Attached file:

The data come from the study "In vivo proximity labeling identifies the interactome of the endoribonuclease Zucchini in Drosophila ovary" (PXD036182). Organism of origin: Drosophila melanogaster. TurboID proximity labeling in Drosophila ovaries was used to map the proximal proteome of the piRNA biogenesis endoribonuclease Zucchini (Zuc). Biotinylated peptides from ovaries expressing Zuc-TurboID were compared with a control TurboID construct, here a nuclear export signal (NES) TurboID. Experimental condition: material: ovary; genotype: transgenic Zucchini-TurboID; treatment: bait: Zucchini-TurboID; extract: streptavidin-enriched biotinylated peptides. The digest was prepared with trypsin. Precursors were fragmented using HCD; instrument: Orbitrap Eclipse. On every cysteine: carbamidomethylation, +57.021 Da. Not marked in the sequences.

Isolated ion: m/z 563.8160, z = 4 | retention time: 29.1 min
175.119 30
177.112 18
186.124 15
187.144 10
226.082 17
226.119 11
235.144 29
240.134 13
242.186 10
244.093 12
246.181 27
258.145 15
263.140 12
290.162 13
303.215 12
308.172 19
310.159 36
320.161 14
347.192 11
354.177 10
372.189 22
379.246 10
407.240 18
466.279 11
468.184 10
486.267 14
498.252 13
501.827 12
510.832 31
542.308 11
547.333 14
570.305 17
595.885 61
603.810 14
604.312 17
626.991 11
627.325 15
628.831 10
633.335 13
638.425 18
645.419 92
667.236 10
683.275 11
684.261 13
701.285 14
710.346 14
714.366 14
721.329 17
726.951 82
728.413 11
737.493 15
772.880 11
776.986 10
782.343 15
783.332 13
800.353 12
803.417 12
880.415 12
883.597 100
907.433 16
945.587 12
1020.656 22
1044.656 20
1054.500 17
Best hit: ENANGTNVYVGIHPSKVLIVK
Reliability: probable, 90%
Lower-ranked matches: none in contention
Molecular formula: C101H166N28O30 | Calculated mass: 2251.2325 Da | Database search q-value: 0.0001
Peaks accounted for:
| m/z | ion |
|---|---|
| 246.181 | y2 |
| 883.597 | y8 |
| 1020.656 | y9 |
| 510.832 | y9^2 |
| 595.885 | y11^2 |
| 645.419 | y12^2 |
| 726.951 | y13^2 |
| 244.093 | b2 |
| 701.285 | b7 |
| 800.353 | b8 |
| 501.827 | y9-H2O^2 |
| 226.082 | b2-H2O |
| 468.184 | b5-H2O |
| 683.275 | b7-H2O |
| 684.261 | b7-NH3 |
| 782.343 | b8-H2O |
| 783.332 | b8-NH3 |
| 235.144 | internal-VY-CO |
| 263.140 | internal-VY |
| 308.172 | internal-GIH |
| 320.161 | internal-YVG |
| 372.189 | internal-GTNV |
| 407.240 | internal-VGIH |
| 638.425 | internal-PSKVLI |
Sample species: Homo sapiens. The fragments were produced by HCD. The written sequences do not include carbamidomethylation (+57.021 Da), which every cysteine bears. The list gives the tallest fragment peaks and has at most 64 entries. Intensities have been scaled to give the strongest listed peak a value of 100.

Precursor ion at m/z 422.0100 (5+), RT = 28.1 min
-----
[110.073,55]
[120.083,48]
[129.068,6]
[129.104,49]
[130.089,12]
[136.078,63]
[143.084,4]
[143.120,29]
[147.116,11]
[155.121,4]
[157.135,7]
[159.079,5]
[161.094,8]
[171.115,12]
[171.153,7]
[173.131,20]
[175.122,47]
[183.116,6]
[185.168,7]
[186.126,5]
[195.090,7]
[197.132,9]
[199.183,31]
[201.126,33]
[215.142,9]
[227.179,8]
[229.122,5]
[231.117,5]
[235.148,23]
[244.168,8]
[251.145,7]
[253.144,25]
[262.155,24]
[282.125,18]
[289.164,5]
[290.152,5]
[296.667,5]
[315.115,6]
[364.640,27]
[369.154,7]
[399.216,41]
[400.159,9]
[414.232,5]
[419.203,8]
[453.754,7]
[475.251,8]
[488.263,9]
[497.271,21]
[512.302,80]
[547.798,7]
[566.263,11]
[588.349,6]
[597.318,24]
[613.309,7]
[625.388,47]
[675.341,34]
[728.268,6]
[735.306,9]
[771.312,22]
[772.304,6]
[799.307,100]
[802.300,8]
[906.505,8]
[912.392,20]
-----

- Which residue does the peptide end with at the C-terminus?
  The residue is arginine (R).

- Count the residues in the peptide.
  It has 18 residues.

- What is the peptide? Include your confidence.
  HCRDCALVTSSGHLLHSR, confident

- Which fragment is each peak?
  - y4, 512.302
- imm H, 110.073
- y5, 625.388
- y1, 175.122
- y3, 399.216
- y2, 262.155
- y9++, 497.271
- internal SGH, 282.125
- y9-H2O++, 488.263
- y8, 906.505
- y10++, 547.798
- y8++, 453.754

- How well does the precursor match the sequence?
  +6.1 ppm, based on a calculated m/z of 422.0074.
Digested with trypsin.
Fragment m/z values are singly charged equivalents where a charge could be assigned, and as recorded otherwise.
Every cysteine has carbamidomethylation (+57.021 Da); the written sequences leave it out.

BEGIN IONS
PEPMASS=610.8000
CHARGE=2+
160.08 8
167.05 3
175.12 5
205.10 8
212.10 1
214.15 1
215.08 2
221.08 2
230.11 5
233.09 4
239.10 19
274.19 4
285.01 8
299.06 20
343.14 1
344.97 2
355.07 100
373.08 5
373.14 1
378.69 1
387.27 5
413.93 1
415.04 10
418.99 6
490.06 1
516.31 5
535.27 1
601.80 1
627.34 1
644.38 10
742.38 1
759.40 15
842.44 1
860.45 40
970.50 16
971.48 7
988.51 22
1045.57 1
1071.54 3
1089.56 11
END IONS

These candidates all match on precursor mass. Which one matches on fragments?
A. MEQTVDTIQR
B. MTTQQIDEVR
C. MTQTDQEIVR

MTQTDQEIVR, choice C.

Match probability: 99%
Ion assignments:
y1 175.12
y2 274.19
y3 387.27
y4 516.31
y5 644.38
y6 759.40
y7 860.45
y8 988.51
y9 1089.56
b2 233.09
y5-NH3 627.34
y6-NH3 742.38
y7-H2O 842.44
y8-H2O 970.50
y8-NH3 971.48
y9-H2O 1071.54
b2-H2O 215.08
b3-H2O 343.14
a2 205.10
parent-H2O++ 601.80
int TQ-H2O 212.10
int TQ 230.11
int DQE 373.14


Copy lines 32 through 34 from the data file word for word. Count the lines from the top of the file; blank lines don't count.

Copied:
542.308 11
547.333 14
570.305 17